Overview

Comprehensive Description

Amygdalum papyrium is a member of the family Mytilidae. The fragile shell of the Atlantic paper mussel is white with a glistening, smooth periostracum (thin organic layer covering the outer layer of the shell) that is bluish green to yellow in color. The shell is elongate, compressed, and wider at the posterior end. Umbones are present near, but not at, the anterior end. The interior of the shell is iridescent white with smooth margins (Mikkelsen and Bieler 2008). A. papyrium attaches to the substratum as well as to each other with byssal threads often forming dense beds that support rich faunal and infaunal invertebrate assemblages.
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© Smithsonian Marine Station at Fort Pierce

Source: Indian River Lagoon Species Inventory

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Distribution

Amygdalum papyrium occurs in the North and South Americas from Maryland to Florida, and the Gulf of Mexico, and Venezuela (Mikkelsen and Bieler 2008). The Atlantic paper mussel is common in the Indian River Lagoon.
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© Smithsonian Marine Station at Fort Pierce

Source: Indian River Lagoon Species Inventory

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Physical Description

Size

The Atlantic paper mussel is short lived, living less than one year, and reaches sexual maturity within a few months (Walker et al. 2003). Amygdalum papyrium grows rapidly to a shell length of less than 32 mm. The largest shell reported for this species from Skidaway Island, Georgia is 39. 5 mm. This specimen was collected in late March just before a large die-off. In the same population, there were more females than males.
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© Smithsonian Marine Station at Fort Pierce

Source: Indian River Lagoon Species Inventory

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Look Alikes

Modiola arborescens not Dillwyn, 1817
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© Smithsonian Marine Station at Fort Pierce

Source: Indian River Lagoon Species Inventory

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Ecology

Habitat

Known from seamounts and knolls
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Source: World Register of Marine Species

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Depth range based on 184 specimens in 9 taxa.
Water temperature and chemistry ranges based on 30 samples.

Environmental ranges
  Depth range (m): 0 - 2250
  Temperature range (°C): 10.124 - 27.753
  Nitrate (umol/L): 0.457 - 25.092
  Salinity (PPS): 32.616 - 36.956
  Oxygen (ml/l): 2.826 - 5.180
  Phosphate (umol/l): 0.095 - 1.613
  Silicate (umol/l): 0.567 - 17.786

Graphical representation

Depth range (m): 0 - 2250

Temperature range (°C): 10.124 - 27.753

Nitrate (umol/L): 0.457 - 25.092

Salinity (PPS): 32.616 - 36.956

Oxygen (ml/l): 2.826 - 5.180

Phosphate (umol/l): 0.095 - 1.613

Silicate (umol/l): 0.567 - 17.786
 
Note: this information has not been validated. Check this *note*. Your feedback is most welcome.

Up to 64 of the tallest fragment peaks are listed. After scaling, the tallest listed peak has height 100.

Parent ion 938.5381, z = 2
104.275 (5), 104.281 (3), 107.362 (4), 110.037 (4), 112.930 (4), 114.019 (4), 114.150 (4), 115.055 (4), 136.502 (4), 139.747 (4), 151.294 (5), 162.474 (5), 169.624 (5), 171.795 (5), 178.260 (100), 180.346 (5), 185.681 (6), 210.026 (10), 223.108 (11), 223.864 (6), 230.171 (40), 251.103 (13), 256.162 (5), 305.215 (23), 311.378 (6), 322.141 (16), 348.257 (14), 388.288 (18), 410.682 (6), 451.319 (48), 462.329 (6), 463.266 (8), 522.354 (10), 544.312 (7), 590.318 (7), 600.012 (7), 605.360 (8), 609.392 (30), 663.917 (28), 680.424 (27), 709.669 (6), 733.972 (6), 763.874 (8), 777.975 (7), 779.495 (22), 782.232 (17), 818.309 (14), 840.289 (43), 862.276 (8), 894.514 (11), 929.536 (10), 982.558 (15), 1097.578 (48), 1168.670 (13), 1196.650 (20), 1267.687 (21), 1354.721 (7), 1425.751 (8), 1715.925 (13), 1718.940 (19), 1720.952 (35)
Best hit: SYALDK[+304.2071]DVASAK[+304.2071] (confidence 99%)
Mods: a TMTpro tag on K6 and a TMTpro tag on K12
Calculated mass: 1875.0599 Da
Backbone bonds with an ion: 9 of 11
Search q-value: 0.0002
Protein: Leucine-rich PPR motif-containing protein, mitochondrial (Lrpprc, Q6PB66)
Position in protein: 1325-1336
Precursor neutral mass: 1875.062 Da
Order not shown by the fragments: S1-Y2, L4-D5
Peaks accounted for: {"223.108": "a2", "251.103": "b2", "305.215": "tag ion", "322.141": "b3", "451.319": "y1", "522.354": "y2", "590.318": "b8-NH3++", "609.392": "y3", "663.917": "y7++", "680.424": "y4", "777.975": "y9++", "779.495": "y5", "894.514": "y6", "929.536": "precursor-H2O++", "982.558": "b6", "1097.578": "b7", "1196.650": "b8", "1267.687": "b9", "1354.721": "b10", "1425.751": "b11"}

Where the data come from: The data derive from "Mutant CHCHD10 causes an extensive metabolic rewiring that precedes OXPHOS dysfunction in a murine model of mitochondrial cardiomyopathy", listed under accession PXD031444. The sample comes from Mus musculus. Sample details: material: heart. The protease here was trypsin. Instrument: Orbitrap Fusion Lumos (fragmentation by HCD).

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Trophic Strategy

Amygdalum papyrium is a filter-feeder.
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Source: Indian River Lagoon Species Inventory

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Associations

Groups commonly associated with the Atlantic paper mussel beds are porifera (sponges), cnidarians (hydroids, corals and anemones), annelids (worms), crustaceans, other bivalves, bryozoans, and echinoderms (sea stars, sea urchins, and sea cucumbers).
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Source: Indian River Lagoon Species Inventory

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Population Biology

The abundance of Atlantic paper mussel was reported to range from 25 m2 to as high as 3325 m2 (Nassau River 1993), but can vary regionally. In the Indian River Lagoon, Amygdalum papyrium densities were reported from 25 m2 to as high as 525 m2.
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© Smithsonian Marine Station at Fort Pierce

Source: Indian River Lagoon Species Inventory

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Life History and Behavior

Reproduction

The Atlantic paper mussel is a semelparous species reproducing only once during its life time. This species is dioecious, having both males and females. The spawning period in a population from Skidaway Island, Georgia was reported to be between October and January with a few remaining ripe individuals found in February (R.L. Walker et al. 2003).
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Source: Indian River Lagoon Species Inventory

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Growth

The embryology of Amygdalum papyrium has not been well studied. However, other members in this family, such as Lithophaga bisulcata, Mytilus edulis, and Perna perna, have been well studied. The larvae of mytilid mussels appear to quickly develop into veligers followed by pediveligers (competent larvae) within a few weeks (Siddall 1980, Scott 1988a and b). Metamorphosis of the pedivleiger occurs once an appropriate area to settle is encountered (Siddall 1980, Scott 1988a). The larvae of A. papyrium stay in the water column for several weeks and recruit in the summer months (R.L. Walker et al. 2003).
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Source: Indian River Lagoon Species Inventory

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Wikipedia

Amygdalum

Amygdalum is a genus of saltwater mussels, marine bivalve mollusks in the family Mytilidae,the true mussels.[1]

Species[edit]

Species within the genus Amydalum include:

References[edit]

  1. ^ Abbott, R.T. & Morris, P.A. A Field Guide to Shells: Altantic and Gulf Coasts and the West Indies. New York: Houghton Mifflin, 1995. 18.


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